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Spring frost risk for grapes

This spring has been cool, with temperatures in April and May below average. Although bud break hasn’t happened yet in most areas, growers are reporting that early varieties such as Baco noir are starting to show green tissue in some areas (Lake Erie Northshore).

The weather forecast this weekend is calling for cold temperatures with a risk of frost in many areas of the province on Friday and Saturday as a polar vortex moves into the region, so it is a good time to review the principles behind spring frost and freeze damage in grapes, and mitigating frost injury in vineyards.

What is the difference between a frost and a freeze?

Researchers define a frost as “the occurrence of an air temperature of 0 °C or lower, measured at a height of between 1.25 (49.2 in) and 2.0 m (78.7 in) above soil level, inside an appropriate weather shelter”, while freeze “occurs when water within the plant freezes” (Food and Agriculture Organization of the United Nations, 2005). So a frost becomes a freeze event if ice forms within the plant tissues

What causes the damage to vines during a frost?

The ice formation inside the plant is what damages the vine, as opposed to the low temperatures. Ice crystals can form in the spaces between cells (inter-cellular) or within the cells (intra-cellular) causing damage to the vine or cell death. Researchers believe that during spring frosts, a water vapor deficit is created between the interior and exterior of the cell wall.  This results in the production of ice crystals in the inter-cellular spaces. As the ice continues to develop, the cells lose their turgor pressure. Freezing can damage the structure of cell membranes and other cellular components resulting in wilting and/or discolouration of tissue.

Does the water inside the vine freeze during a frost event?

Plants have developed avoidance strategies to prevent ice formation in the tissues, for example, by supercooling, and tolerance strategies (e.g., solute content of the cells) to survive inter-cellular ice formation without irreversible damage of the plant tissue. As a result, water within the plant doesn’t always freeze during a frost event.

What impacts the susceptibility of the vine to frost?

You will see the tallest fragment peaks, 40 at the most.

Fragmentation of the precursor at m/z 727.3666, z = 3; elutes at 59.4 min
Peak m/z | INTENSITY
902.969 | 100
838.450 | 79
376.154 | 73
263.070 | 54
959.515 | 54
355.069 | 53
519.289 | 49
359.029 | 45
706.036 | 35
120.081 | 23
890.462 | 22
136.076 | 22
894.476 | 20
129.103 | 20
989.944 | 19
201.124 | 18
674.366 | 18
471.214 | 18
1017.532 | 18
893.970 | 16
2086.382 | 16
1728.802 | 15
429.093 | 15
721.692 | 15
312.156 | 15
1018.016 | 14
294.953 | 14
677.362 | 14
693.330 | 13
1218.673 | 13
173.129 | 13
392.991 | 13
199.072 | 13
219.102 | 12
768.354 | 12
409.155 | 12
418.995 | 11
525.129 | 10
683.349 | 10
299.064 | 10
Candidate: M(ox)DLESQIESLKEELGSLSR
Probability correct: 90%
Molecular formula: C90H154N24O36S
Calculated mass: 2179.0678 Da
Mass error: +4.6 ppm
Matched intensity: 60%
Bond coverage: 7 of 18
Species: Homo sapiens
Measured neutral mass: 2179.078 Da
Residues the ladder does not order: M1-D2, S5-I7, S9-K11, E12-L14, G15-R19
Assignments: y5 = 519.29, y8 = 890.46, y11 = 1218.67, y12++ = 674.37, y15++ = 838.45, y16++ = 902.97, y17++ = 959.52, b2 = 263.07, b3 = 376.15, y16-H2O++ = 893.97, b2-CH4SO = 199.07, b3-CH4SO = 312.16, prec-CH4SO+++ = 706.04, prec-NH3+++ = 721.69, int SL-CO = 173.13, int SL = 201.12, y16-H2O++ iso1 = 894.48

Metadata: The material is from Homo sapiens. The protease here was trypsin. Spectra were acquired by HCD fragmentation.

There are many different factors that affect the impact of cold temperatures on the vine. Frost damage will not occur unless green tissue is present. Green tissue has a high water content, making the vines more susceptible to the formation of ice at freezing temperatures. Different cultivars vary in the rate at which they acclimate and de-acclimate. Cold-hardy cultivars (e.g., Baco Noir) may acclimate and de-acclimate faster than less cold-hardy cultivars (e.g., Cabernet Sauvignon), which can make them more vulnerable to early spring frosts. Air temperature of –2 to –3°C can permanently damage green tissues. Early spring growth is particularly susceptible to freeze injury. However, vines remain vulnerable to cold temperatures during most of the growing season. There is some variation among cultivars, but the LT50 (lethal temperature of 50% of subjects) of Pinot noir was -3.3º C for green swollen buds, -2.2º C at bud burst, (-1.66º C at two-leaf stage, and -1.1º C at 4-leaf stage (Sugar et al., 2003). Fruit bud susceptibility will vary within a single vine, and between vines based on their growth stages. Each grape vine bud contains primary, secondary and tertiary fruit buds. If the primary shoot dies due to frost, usually a shoot will develop from the secondary bud. Most cultivars do not have good fruit production from secondary shoots, although some grape cultivars, especially French hybrids, may produce 50% of a normal crop or more from secondary buds and non-count basal buds (Hellman, 2019). If primary and secondary shoots are both killed due to frost tertiary buds may survive and keep the vine alive.